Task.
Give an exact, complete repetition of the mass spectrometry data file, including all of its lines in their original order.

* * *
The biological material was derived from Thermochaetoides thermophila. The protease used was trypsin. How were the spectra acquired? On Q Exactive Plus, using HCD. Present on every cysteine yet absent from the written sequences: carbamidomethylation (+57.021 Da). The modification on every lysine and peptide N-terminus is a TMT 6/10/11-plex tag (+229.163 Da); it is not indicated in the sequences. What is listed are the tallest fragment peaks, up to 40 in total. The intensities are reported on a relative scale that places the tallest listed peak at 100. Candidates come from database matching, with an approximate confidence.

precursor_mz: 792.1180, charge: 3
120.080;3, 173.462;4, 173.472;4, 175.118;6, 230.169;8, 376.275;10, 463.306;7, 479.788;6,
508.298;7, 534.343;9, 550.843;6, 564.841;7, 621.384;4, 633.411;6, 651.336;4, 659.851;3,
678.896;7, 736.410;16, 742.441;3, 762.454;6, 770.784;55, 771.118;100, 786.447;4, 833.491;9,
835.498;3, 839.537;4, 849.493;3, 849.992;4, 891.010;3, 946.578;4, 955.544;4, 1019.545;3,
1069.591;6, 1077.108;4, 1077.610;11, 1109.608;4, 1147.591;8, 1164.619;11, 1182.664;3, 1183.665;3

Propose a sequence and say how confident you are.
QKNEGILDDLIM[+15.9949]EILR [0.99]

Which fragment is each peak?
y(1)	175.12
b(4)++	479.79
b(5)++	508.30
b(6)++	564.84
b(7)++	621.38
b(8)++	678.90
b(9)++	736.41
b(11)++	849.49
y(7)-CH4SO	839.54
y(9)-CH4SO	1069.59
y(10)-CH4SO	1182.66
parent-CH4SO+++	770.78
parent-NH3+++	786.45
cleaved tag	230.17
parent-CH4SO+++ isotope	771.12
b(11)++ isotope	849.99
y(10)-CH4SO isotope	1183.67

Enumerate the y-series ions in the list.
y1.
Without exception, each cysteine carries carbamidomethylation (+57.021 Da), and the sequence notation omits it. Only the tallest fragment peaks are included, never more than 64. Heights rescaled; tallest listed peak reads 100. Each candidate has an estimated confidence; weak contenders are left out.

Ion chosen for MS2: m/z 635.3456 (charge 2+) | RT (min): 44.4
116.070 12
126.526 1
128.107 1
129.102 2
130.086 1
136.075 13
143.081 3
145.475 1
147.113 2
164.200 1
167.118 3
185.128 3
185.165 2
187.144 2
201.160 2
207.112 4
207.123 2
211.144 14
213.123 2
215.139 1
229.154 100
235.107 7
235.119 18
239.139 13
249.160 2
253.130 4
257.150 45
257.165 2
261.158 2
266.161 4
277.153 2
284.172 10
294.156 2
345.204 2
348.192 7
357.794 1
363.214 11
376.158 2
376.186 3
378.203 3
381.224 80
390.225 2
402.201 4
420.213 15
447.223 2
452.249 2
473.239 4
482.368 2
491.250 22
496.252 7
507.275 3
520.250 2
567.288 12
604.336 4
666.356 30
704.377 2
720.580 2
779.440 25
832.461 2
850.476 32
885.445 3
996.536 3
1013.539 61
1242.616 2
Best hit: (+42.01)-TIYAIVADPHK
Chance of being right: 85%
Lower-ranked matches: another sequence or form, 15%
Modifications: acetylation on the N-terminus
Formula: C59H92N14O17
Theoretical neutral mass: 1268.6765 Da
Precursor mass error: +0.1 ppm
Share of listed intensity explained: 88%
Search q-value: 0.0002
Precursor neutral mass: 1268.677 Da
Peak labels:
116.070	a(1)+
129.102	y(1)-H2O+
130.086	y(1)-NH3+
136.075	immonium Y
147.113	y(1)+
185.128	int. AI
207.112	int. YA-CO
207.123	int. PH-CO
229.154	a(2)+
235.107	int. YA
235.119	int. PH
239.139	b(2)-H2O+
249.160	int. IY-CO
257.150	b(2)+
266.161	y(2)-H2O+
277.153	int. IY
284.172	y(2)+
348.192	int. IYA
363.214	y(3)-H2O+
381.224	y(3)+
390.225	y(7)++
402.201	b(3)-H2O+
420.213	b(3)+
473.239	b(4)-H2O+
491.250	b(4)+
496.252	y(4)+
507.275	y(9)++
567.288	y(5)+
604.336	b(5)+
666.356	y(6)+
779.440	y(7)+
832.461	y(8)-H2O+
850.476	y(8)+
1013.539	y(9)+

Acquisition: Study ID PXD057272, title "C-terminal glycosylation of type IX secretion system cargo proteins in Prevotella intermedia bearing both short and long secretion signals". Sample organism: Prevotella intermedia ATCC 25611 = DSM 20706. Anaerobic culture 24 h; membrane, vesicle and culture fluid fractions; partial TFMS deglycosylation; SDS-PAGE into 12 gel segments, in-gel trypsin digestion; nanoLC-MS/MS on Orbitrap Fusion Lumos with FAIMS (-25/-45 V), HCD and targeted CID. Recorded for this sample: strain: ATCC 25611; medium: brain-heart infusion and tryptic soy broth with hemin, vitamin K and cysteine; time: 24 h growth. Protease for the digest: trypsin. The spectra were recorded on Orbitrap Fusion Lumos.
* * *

The biological material was derived from Thermochaetoides thermophila. The protease used was trypsin. How were the spectra acquired? On Q Exactive Plus, using HCD. Present on every cysteine yet absent from the written sequences: carbamidomethylation (+57.021 Da). The modification on every lysine and peptide N-terminus is a TMT 6/10/11-plex tag (+229.163 Da); it is not indicated in the sequences. What is listed are the tallest fragment peaks, up to 40 in total. The intensities are reported on a relative scale that places the tallest listed peak at 100. Candidates come from database matching, with an approximate confidence.

precursor_mz: 792.1180, charge: 3
120.080;3, 173.462;4, 173.472;4, 175.118;6, 230.169;8, 376.275;10, 463.306;7, 479.788;6,
508.298;7, 534.343;9, 550.843;6, 564.841;7, 621.384;4, 633.411;6, 651.336;4, 659.851;3,
678.896;7, 736.410;16, 742.441;3, 762.454;6, 770.784;55, 771.118;100, 786.447;4, 833.491;9,
835.498;3, 839.537;4, 849.493;3, 849.992;4, 891.010;3, 946.578;4, 955.544;4, 1019.545;3,
1069.591;6, 1077.108;4, 1077.610;11, 1109.608;4, 1147.591;8, 1164.619;11, 1182.664;3, 1183.665;3

Propose a sequence and say how confident you are.
QKNEGILDDLIM[+15.9949]EILR [0.99]

Which fragment is each peak?
y(1)	175.12
b(4)++	479.79
b(5)++	508.30
b(6)++	564.84
b(7)++	621.38
b(8)++	678.90
b(9)++	736.41
b(11)++	849.49
y(7)-CH4SO	839.54
y(9)-CH4SO	1069.59
y(10)-CH4SO	1182.66
parent-CH4SO+++	770.78
parent-NH3+++	786.45
cleaved tag	230.17
parent-CH4SO+++ isotope	771.12
b(11)++ isotope	849.99
y(10)-CH4SO isotope	1183.67

Enumerate the y-series ions in the list.
y1.
Without exception, each cysteine carries carbamidomethylation (+57.021 Da), and the sequence notation omits it. Only the tallest fragment peaks are included, never more than 64. Heights rescaled; tallest listed peak reads 100. Each candidate has an estimated confidence; weak contenders are left out.

Ion chosen for MS2: m/z 635.3456 (charge 2+) | RT (min): 44.4
116.070 12
126.526 1
128.107 1
129.102 2
130.086 1
136.075 13
143.081 3
145.475 1
147.113 2
164.200 1
167.118 3
185.128 3
185.165 2
187.144 2
201.160 2
207.112 4
207.123 2
211.144 14
213.123 2
215.139 1
229.154 100
235.107 7
235.119 18
239.139 13
249.160 2
253.130 4
257.150 45
257.165 2
261.158 2
266.161 4
277.153 2
284.172 10
294.156 2
345.204 2
348.192 7
357.794 1
363.214 11
376.158 2
376.186 3
378.203 3
381.224 80
390.225 2
402.201 4
420.213 15
447.223 2
452.249 2
473.239 4
482.368 2
491.250 22
496.252 7
507.275 3
520.250 2
567.288 12
604.336 4
666.356 30
704.377 2
720.580 2
779.440 25
832.461 2
850.476 32
885.445 3
996.536 3
1013.539 61
1242.616 2
Best hit: (+42.01)-TIYAIVADPHK
Chance of being right: 85%
Lower-ranked matches: another sequence or form, 15%
Modifications: acetylation on the N-terminus
Formula: C59H92N14O17
Theoretical neutral mass: 1268.6765 Da
Precursor mass error: +0.1 ppm
Share of listed intensity explained: 88%
Search q-value: 0.0002
Precursor neutral mass: 1268.677 Da
Peak labels:
116.070	a(1)+
129.102	y(1)-H2O+
130.086	y(1)-NH3+
136.075	immonium Y
147.113	y(1)+
185.128	int. AI
207.112	int. YA-CO
207.123	int. PH-CO
229.154	a(2)+
235.107	int. YA
235.119	int. PH
239.139	b(2)-H2O+
249.160	int. IY-CO
257.150	b(2)+
266.161	y(2)-H2O+
277.153	int. IY
284.172	y(2)+
348.192	int. IYA
363.214	y(3)-H2O+
381.224	y(3)+
390.225	y(7)++
402.201	b(3)-H2O+
420.213	b(3)+
473.239	b(4)-H2O+
491.250	b(4)+
496.252	y(4)+
507.275	y(9)++
567.288	y(5)+
604.336	b(5)+
666.356	y(6)+
779.440	y(7)+
832.461	y(8)-H2O+
850.476	y(8)+
1013.539	y(9)+

Acquisition: Study ID PXD057272, title "C-terminal glycosylation of type IX secretion system cargo proteins in Prevotella intermedia bearing both short and long secretion signals". Sample organism: Prevotella intermedia ATCC 25611 = DSM 20706. Anaerobic culture 24 h; membrane, vesicle and culture fluid fractions; partial TFMS deglycosylation; SDS-PAGE into 12 gel segments, in-gel trypsin digestion; nanoLC-MS/MS on Orbitrap Fusion Lumos with FAIMS (-25/-45 V), HCD and targeted CID. Recorded for this sample: strain: ATCC 25611; medium: brain-heart infusion and tryptic soy broth with hemin, vitamin K and cysteine; time: 24 h growth. Protease for the digest: trypsin. The spectra were recorded on Orbitrap Fusion Lumos.